|Christopher Fahy: Fever 42|
Connection Press (Hardcover), ISBN 1-892950-46-4
Every once in a while a novel comes along which jolts the senses so radically that it can be difficult for the reader to withdraw from the logic of the tale and return to the logic of the real world. Classic examples are Joseph Heller's Catch-22 and, perhaps most apropos, Luke Rinehart's The Dice Man. To that select number you can now add Christopher Fahy's Fever 42.
Comparisons with The Dice Man seem quite to the point. Despite their extravagant differences, the two books display a similar feel to their narratives. More particularly, the protagonists evidence a suicidal bent the reader only too willingly shares. The Dice Man delivers the more mind-twisting experience. Fever 42 gains its strength from being the more plausible and the more human. Where The Dice Man focused on the lunacy of permitting one's life to be governed entirely by chance, Fever 42 focuses on the lunacy born of understandable human failings.
Forty-two-year-old teacher Ted Wharton languishes in a so-so job and marriage. He loves his wife, of course he does, even if she exasperates him and their sex life invariably proves tedious. He loves his kids, of course he does, even if they're high-octane brats. And so on.
One of his students, class sex bomb Joy Dollinger, wrenches Ted out of his doldrums by aggressively seducing him and initiating a reckless affair. Though little more than a third of his age, she boasts far more sexual experience and delights in educating him in the wilder and more inventive practices she knows -- delights he never even dreamed existed.
They couple in seedy motels but more often in places where the possibility of discovery intensifies their exhilaration, most notably on school premises. His life becomes a maelstrom of porn videos and magazines, bizarre gadgetry…and excitement, the excitement he missed in his life for too long. Wharton goes through a midlife crisis par excellence.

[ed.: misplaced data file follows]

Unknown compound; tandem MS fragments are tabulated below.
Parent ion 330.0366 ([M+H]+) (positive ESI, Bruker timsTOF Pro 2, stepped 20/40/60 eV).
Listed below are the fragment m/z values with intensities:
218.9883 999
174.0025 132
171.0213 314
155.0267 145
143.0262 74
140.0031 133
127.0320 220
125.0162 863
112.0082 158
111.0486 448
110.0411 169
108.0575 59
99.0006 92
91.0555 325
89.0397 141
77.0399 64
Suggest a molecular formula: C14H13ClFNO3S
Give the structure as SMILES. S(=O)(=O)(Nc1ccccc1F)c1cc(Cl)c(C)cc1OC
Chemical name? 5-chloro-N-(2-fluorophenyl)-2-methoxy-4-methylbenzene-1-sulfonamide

Obviously, the situation also provides a recipe for disaster. The liaison cannot forever go undiscovered. Neither can the graphic polaroids and videos they made of each other in flagrante delicto more flagrant than the most flagrant delictos many of us ever attempted in the privacy of our own homes. Worse: Joy declares she loves Ted forever and persuades herself he plans to ditch his family and marry her. When he declines to do so, she starts manipulating him by threatening to reveal the truth to all -- particularly, of course, that she was legally underage when the boffing began.
Before that -- at least a hundred pages before Ted -- we know his life will be destroyed. We want him to stop his frantic rush toward catastrophe, and yet at the same time we know even more that stopping is the last thing we want him to do. Sure enough, the inevitable calamity comes to pass. But Fahy manages very beautifully -- without the slightest trace of cloy -- to give Ted a redemption of sorts.
Ribald, erotic, hilarious, deeply serious and tragic, often all at the same time, Fever 42 proves one of those rare books that restores our faith in the mainstream novel -- and strangely, in humanity.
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